Conspiracy theories to the contrary, the Jan. 6 mob was led by supporters of the former president, threatening and committing violence and destruction, assaulting police officers (killing one of them — Blue Lives Matter?) and desecrating a national treasure. 

Arrests of more than 300 insurrectionists notwithstanding, right-wing mob violence will continue.

These violent actors, mostly white men, see themselves as the embodiment of patriots, martyrs and aggrieved victims — a lethal combination. They feed off of each other. 

Even that pathetic 17-year-old misfit who killed two Black Lives Matter protesters with his AR-15 style rifle last summer in Kenosha, Wis. is hailed as a hero in that world.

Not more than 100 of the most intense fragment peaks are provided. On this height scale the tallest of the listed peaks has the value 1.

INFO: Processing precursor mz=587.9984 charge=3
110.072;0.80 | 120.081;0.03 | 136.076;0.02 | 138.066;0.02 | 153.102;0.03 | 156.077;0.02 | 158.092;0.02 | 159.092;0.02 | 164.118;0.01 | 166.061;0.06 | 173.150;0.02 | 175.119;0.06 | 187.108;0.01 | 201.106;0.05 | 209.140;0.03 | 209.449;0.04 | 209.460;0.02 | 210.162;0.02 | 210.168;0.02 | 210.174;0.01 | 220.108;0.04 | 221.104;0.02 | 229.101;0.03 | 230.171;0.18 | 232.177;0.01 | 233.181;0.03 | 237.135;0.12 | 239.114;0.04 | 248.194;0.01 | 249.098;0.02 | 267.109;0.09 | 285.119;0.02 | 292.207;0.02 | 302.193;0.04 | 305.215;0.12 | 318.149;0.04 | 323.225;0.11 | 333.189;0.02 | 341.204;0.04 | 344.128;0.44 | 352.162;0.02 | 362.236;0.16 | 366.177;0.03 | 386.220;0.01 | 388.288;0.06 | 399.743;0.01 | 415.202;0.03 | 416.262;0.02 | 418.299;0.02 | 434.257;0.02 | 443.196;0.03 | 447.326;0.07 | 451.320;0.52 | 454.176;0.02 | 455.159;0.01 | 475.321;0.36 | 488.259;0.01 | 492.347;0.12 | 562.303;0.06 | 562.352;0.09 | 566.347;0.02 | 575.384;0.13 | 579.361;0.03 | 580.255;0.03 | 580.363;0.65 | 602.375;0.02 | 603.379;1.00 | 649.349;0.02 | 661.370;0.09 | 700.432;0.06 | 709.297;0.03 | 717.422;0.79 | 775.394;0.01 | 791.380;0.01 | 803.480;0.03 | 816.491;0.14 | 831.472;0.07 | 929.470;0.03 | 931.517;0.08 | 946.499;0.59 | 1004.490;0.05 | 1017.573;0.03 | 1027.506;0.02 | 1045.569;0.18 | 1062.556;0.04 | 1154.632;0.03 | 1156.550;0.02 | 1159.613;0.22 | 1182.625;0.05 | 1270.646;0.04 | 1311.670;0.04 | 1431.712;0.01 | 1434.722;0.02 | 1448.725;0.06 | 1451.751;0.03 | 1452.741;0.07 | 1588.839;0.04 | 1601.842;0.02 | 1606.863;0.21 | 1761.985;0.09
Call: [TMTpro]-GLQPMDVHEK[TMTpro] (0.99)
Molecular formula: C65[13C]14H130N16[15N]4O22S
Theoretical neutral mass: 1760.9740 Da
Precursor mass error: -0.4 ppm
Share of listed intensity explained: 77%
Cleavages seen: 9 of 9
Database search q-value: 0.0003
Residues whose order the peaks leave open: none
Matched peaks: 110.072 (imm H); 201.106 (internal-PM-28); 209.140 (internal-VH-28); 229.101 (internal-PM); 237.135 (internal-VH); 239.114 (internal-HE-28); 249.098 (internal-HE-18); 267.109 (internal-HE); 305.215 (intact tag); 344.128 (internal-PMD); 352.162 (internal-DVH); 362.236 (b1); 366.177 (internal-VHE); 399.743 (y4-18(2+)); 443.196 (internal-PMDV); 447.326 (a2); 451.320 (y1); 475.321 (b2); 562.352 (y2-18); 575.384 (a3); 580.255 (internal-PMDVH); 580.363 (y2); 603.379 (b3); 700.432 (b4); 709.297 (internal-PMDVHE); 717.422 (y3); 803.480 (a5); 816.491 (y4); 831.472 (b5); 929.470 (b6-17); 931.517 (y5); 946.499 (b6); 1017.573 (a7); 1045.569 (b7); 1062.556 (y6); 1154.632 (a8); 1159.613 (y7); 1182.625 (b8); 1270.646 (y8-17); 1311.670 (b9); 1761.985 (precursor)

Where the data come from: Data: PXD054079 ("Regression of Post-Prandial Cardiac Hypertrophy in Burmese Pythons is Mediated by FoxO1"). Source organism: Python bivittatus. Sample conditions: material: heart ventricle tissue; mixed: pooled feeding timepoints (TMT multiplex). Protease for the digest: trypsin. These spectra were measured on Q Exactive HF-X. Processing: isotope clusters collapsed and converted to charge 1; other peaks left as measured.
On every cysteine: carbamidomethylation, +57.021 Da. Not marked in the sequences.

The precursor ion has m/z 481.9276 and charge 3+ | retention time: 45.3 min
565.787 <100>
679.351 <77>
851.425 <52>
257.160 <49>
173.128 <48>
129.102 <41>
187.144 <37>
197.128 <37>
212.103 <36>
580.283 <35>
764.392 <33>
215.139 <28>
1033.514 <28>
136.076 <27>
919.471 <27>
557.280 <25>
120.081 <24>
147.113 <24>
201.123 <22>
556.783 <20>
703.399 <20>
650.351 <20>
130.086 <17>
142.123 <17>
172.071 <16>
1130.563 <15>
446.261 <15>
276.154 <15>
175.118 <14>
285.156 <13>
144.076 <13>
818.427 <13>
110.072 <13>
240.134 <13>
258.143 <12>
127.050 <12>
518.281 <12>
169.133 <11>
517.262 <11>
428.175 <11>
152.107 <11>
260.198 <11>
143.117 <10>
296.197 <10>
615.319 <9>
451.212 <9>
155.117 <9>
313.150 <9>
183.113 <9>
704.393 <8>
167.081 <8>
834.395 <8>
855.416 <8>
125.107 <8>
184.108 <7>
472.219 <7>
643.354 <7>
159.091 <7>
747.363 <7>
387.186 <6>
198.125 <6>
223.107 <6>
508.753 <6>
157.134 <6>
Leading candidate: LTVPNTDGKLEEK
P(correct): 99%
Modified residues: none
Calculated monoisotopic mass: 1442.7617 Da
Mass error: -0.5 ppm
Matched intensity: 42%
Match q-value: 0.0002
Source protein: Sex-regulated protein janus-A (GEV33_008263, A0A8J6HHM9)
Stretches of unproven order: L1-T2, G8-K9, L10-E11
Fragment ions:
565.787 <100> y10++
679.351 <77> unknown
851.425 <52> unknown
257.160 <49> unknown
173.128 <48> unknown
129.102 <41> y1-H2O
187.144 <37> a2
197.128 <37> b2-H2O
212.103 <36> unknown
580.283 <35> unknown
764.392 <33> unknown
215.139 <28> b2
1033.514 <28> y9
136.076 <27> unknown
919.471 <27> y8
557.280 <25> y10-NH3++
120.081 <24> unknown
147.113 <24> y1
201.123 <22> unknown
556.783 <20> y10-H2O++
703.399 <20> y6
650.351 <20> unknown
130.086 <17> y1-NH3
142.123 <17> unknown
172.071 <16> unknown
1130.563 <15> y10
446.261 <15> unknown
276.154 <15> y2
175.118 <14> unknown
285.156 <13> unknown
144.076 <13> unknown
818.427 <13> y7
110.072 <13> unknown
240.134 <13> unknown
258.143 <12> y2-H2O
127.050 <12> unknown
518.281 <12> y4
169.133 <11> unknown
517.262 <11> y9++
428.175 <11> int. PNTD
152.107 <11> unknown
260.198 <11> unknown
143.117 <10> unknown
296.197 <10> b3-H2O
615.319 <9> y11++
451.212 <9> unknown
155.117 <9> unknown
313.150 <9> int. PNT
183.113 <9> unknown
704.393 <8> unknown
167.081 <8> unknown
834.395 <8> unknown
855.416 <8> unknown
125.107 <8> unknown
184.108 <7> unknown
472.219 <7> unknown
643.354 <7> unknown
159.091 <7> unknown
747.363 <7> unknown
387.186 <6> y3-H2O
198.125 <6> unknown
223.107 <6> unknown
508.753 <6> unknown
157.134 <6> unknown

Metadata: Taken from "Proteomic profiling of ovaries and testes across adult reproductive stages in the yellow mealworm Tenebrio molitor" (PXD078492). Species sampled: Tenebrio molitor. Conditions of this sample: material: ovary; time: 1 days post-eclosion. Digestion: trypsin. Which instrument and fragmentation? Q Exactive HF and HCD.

There have been warnings of further violence to come, as conspiracy theories about the “stolen” election won’t die. Expect more trouble this month when the trial of Derek Chauvin begins.

Chauvin is the former Minneapolis Police officer who knelt on the neck of African-American George Floyd for more than eight minutes last May after responding to a $20 dispute at a convenience store. Floyd’s death, and that of many other African-Americans at the hands of police, sparked last summer’s protests. 

There likely will be more protests in Minneapolis that start out peacefully, and then get ugly — perhaps when the Proud Boys and other right-wing sympathizers arrive in their puffy camo glory.